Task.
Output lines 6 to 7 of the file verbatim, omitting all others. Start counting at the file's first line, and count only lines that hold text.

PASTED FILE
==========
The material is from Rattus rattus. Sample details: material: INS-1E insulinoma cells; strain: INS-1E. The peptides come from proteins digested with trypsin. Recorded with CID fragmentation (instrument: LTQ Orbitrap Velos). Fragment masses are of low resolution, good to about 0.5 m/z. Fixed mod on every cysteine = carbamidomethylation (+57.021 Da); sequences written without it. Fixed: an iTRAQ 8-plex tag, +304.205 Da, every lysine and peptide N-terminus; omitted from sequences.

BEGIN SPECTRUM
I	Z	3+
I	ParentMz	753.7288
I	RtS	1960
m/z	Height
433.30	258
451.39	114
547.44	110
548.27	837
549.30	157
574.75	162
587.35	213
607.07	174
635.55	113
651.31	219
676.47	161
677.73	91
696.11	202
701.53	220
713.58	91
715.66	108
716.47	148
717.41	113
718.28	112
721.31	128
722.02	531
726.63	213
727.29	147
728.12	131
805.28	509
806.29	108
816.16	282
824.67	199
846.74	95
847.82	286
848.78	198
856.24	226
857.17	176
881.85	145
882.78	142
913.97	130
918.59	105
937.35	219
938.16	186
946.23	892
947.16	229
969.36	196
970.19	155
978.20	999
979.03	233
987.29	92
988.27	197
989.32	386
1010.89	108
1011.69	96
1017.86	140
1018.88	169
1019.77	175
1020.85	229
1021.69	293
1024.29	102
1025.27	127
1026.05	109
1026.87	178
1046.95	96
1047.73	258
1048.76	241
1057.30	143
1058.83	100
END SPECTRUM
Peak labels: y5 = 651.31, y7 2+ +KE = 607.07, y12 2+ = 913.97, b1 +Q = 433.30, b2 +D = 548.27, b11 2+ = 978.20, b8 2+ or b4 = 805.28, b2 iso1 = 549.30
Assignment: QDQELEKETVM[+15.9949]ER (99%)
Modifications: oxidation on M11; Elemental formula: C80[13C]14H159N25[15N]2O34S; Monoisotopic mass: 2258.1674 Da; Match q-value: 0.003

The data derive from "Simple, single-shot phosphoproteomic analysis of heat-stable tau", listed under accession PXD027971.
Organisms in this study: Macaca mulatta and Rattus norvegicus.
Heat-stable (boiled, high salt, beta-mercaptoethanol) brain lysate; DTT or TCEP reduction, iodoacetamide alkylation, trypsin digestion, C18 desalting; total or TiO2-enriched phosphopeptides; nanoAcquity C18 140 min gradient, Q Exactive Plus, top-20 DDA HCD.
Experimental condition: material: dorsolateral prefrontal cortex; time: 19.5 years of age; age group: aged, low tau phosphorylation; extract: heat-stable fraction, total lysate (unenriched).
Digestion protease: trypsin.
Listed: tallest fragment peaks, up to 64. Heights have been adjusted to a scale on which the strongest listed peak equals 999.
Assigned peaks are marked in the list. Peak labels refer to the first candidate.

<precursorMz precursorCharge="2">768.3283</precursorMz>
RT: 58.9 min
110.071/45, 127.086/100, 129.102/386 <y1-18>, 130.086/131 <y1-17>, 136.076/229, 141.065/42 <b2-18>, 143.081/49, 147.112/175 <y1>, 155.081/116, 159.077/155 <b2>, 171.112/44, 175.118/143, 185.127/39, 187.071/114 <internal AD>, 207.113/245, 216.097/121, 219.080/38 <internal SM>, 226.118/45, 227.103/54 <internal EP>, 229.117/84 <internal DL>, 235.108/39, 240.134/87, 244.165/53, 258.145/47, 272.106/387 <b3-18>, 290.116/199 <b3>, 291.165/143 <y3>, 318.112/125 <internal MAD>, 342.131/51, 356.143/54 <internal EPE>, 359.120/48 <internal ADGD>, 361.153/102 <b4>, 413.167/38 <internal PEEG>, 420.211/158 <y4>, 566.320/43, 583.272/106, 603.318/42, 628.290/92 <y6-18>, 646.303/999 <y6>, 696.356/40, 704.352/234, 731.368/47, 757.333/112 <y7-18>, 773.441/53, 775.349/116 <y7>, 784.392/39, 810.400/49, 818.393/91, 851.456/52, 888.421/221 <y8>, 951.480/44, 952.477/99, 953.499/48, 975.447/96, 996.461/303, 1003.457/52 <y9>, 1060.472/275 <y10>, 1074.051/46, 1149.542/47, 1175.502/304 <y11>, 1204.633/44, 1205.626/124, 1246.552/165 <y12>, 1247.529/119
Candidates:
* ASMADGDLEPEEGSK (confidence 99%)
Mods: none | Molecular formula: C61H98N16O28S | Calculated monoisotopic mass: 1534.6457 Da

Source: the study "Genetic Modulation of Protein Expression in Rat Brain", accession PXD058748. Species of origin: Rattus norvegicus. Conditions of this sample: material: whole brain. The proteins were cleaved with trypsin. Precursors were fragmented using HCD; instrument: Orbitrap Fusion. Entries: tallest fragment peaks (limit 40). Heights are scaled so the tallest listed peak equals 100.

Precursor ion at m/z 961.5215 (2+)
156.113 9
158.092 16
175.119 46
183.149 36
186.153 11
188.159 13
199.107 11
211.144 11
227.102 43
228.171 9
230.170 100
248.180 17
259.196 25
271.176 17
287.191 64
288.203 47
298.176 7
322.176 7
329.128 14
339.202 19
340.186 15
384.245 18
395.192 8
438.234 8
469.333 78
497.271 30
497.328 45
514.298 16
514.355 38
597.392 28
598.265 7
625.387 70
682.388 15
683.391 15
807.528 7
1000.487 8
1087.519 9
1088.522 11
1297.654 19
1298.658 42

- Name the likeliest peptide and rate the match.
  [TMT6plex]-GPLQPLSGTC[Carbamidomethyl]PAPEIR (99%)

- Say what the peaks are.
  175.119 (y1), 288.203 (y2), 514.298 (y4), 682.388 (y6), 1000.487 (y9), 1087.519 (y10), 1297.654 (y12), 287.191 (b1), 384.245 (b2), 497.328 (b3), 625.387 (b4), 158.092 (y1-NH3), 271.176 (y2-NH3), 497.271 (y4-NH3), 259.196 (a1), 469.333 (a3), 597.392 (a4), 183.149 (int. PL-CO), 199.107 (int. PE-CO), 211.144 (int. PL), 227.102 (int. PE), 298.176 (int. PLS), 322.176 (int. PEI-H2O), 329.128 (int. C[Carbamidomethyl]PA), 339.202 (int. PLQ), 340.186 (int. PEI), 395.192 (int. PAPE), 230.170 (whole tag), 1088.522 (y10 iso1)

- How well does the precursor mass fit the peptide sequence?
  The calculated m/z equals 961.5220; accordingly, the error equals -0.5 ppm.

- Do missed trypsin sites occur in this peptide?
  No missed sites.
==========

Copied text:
m/z	Height
433.30	258